The first chapter of the Book of Genesis names the Creator Elohim, a plural Hebrew word for “gods.” Note that Elohim is used notwithstanding the fundamental biblical message that God is one! The verbs and adjectives used with Elohim, however, are singular, implying a oneness of the plurality. The account portrays a perfectly coordinated collaboration of a Speaker, Words spoken, and a blowing Wind. Together, this threesome transform chaotic land, water, and darkness into the splendor of a universe. The Speaker forms creation Word by Word, and the breath of the Wind (Ruah in Hebrew), a divine energy that activates the Word, brings it to life.
The wording and imagery of Genesis 1 intrigues us further. On the sixth day Elohim says, “Let us make man in our image, after our likeness. Let them . . .” We see that humankind too is one, but plural, male and female, blessed by the creator to be fertile, generating others beyond themselves, multiplying to “fill the earth.”
Genesis 2 names the creator Yahweh, reflecting the special oneness of Israel’s God and ours. Yahweh speaks and makes things happen, yet the threeness remains. We Christians usually refer to this One-who-is-three as the Trinity, a “trio” or triplet if you will, all emerging from singular divine stuff. In Genesis 2 Yahweh names the twosome of humankind: the male is Adam, a creature shaped from stardust, earth’s soil; and the female made of Adam’s stuff is Eve, source of life, a mother.
Thus Genesis 1 and 2 portray a singular but differentiated creator. Adam and Eve mirror them. St. Bonaventure’s theological reflection would later broaden that insight to see the stamp of this singular trio on all creation. Thus communication, cooperation, and collaboration are more central to creation and our being human than any individuality, independence, or “going it alone.” We become what we are in a process that starts with and involves others. Isolated, we are neither self-creating nor creative. Heroizing any individual as self-made is false. As an African proverb puts it: I am because we are.
In Genesis 2, Yahweh enters creation, walks in the garden, and talks with the trio’s mirroring selves. Adam and Eve come into their own as persons, inescapably related to one another. They are no longer separate male and female, fertile partners charged to multiply. Adam is fashioned from stardust and Eve is fashioned from him. Adam sees Eve as the bone of his bone and flesh of his flesh. They are one, side by side. They are immersed in the universe, part of creation, grounded in the garden. They are not above or separate from it. They are to embrace all that lives there—to enjoy it, name it, communicate with it, coordinate and collaborate with it, and so enable humans like themselves and all creation to flourish.
That remains our human charge and challenge. When we fail to see Elohim-Yahweh in ourselves and all creation; when we stand apart, outside and above the rest of creation; when we give ourselves over to abusing, subduing, dominating, plundering, and destroying one another and creation, we distort reality and ourselves. We threaten our own well-being, our survival. We distort our mirroring of our triplet creator. To succeed as humans, we need others like us, others we respect as fully human as are we, others with whom we relate, others who make us fertile. We are one.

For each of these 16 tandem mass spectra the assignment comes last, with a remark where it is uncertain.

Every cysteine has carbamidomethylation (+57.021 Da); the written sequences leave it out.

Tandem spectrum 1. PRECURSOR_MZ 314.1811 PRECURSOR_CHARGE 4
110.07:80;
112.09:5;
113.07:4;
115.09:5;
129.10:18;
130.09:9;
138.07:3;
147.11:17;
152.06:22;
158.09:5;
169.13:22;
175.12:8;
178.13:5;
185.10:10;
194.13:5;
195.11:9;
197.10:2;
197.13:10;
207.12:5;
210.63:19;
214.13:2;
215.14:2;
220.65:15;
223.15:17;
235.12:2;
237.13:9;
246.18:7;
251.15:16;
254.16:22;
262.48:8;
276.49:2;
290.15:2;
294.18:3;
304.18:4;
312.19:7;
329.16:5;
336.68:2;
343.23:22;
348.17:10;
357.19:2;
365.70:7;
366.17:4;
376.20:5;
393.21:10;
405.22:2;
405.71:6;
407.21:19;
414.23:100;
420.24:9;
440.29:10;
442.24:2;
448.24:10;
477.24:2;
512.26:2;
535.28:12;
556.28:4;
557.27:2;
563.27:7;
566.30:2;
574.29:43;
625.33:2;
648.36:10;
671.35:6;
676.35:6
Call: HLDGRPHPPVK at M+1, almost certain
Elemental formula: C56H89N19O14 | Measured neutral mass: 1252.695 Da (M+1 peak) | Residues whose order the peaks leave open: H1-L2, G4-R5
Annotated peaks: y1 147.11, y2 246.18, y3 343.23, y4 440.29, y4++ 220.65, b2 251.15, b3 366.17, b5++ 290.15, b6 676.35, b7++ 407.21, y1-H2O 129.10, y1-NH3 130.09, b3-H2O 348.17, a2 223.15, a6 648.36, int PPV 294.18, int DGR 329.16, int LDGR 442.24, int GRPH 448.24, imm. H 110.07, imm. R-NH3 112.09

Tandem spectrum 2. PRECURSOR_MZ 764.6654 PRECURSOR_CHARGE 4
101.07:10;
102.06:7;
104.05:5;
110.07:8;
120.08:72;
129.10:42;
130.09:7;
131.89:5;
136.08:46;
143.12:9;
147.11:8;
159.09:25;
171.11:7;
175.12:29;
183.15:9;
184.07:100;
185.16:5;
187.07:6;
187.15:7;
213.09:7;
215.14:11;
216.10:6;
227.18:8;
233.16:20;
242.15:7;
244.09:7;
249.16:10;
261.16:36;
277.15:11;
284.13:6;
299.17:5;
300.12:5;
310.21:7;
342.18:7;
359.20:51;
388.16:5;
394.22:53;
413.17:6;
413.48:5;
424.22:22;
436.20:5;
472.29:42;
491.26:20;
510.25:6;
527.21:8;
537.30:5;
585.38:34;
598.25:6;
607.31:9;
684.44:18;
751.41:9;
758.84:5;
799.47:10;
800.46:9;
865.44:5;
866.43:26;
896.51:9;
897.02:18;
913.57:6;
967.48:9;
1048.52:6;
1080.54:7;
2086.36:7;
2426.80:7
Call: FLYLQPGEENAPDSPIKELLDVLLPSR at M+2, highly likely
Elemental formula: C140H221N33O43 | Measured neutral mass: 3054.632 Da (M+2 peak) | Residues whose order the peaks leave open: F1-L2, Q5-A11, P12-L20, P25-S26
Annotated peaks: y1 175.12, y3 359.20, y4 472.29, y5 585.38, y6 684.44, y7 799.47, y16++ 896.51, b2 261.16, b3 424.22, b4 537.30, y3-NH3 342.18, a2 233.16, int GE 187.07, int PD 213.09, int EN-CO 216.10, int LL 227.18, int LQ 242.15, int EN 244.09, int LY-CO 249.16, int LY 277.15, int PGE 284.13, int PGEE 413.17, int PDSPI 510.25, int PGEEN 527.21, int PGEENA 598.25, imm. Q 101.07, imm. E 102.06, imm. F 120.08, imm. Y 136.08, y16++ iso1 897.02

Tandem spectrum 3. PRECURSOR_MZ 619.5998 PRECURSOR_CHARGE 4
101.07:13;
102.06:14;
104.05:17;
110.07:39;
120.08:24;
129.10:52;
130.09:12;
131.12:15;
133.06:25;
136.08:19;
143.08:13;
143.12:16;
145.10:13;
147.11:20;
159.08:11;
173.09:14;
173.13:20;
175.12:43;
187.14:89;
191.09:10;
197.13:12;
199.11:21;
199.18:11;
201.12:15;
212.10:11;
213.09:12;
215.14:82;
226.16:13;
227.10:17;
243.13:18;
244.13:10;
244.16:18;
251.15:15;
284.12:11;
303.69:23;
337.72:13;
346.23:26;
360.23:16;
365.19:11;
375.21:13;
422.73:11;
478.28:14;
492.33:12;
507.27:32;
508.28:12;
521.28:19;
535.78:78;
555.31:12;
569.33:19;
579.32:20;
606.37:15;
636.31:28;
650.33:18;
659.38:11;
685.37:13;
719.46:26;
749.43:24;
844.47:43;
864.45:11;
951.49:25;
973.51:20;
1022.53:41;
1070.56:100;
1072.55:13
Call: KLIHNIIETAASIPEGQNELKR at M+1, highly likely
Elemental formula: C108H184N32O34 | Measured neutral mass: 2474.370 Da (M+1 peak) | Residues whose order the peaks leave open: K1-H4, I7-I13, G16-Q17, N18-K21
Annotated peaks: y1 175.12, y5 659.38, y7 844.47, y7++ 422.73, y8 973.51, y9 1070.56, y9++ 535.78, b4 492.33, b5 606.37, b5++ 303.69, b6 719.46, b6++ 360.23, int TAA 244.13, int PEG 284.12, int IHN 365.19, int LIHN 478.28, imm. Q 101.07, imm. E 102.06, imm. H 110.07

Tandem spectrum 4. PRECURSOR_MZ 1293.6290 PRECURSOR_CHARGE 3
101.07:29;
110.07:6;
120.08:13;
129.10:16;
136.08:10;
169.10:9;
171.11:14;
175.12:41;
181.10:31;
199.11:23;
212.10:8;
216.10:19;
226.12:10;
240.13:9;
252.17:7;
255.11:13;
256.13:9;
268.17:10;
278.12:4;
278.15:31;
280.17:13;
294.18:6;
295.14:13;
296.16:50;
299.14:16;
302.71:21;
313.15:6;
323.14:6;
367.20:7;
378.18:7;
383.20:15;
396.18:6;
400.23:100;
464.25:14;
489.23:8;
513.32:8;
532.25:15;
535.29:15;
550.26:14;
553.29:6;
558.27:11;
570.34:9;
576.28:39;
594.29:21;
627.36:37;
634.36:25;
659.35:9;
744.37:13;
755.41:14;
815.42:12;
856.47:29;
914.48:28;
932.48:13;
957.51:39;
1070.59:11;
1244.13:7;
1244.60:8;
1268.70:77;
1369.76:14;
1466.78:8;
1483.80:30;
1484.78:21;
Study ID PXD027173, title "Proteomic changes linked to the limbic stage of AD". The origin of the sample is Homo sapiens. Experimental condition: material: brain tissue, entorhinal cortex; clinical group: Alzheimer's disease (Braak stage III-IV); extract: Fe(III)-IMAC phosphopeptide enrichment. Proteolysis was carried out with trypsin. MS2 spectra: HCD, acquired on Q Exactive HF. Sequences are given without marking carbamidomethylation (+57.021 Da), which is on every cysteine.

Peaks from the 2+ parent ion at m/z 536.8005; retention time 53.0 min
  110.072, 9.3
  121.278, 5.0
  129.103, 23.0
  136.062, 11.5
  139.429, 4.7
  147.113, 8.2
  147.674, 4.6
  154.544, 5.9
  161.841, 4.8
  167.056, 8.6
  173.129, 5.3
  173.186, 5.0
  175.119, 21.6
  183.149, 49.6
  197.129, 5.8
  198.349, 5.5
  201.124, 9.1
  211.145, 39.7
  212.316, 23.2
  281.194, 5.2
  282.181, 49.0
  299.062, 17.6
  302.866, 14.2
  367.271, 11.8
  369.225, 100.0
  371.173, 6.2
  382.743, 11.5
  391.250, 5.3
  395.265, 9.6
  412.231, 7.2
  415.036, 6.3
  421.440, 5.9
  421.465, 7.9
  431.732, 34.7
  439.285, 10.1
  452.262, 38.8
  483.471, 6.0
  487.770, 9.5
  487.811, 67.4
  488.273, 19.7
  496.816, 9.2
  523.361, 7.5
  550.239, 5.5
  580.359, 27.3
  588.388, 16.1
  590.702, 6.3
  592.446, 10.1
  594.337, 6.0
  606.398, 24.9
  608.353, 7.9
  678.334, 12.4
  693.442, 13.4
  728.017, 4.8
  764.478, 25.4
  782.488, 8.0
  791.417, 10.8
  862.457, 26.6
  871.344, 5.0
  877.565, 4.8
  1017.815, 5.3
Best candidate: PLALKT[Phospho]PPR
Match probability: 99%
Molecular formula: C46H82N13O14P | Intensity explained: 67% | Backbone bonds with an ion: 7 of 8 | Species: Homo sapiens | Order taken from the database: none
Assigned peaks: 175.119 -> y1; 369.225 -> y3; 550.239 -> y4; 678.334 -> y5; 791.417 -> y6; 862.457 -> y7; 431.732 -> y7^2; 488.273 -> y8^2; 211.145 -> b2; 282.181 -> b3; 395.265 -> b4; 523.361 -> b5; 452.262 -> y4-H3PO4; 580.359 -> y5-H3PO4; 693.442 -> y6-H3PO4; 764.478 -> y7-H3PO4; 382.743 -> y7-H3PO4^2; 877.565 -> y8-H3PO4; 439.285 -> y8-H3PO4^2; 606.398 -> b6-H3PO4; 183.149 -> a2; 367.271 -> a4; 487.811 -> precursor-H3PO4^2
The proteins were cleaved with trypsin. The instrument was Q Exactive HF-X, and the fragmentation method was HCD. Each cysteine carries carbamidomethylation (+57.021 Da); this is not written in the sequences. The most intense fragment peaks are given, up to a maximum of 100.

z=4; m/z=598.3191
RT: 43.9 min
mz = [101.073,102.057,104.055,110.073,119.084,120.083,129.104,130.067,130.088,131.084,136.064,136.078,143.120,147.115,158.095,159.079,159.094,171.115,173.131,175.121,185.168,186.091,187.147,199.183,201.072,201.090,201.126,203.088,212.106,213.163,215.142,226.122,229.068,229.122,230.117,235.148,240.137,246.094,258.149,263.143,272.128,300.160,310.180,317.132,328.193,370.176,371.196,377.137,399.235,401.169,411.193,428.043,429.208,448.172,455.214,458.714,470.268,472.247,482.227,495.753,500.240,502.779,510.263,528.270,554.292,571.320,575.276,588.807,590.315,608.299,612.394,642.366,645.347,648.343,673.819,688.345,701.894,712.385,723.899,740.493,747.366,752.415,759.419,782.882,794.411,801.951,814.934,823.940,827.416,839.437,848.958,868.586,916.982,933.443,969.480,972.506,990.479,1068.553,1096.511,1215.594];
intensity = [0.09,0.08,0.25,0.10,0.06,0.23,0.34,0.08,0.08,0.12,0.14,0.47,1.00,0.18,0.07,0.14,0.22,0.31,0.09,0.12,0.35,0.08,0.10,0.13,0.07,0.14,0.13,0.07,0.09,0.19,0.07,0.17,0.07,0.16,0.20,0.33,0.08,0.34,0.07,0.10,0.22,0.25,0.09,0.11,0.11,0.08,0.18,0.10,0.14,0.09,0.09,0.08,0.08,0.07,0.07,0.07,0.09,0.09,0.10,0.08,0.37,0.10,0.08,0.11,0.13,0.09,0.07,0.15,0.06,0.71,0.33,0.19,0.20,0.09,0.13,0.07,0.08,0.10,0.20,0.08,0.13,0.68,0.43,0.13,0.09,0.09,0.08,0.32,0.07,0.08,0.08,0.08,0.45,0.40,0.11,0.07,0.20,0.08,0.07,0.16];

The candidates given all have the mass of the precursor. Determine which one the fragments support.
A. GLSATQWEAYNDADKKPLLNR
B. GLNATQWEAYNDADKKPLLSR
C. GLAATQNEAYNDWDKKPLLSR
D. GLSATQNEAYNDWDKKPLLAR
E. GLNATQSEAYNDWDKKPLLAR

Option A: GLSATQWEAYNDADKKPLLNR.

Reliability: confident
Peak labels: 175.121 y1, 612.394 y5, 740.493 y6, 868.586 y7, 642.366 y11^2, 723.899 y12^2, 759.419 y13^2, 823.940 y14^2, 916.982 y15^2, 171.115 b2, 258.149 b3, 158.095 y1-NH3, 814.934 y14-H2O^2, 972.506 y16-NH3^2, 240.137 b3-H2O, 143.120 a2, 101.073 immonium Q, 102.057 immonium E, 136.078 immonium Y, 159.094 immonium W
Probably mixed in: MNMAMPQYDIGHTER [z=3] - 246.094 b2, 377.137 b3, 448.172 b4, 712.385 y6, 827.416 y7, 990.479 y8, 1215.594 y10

The triplet creator cannot create if one is missing. The Speaker needs the articulation provided by Word, and the Word needs the energy of the Wind to become real, embodied, incarnate. That energy is Love. Love binds the three as one, humans as one, creation as one. Humans, males and females and those on the spectrum between those two, need love to bind them together and to creation. Love makes them generative and fruitful. Their contribution to life can take many forms, including birthing other persons fully embraced by and imprinted with their love.
The Genesis story of creation and its completion in Adam and Eve sketches the mission and dynamic of the entire human community. We humans mirror the trio first grasped as Elohim-Yahweh. We exist to contemplate their creativity and to “do likewise.” We are part of creation. We are to communicate and cooperate and collaborate with one another as do Speaker-Word-Wind, aka Father-Son-Spirit, so we too can bring forth what is good. We are to see the image and imprint of the divine trio in those who are like us yet different, and in all that exists. We are to respect and sustain the garden and creatures entrusted to us as sacred. We are to listen to the Word the creator speaks and allow the Wind to blow through us so we will grasp, understand, experience, and appreciate all of creation as not just good, but very good. Without that self-understanding we find ourselves alienated, alone, outside the garden, apart from creation, not part of it, feeling to be just an I, not a we, not an us.
Bob (Bernard R.) Bonnot is a priest of the Diocese of Youngstown, now retired, serving as the Executive Director of the Association of U. S. Catholic Priests (AUSCP).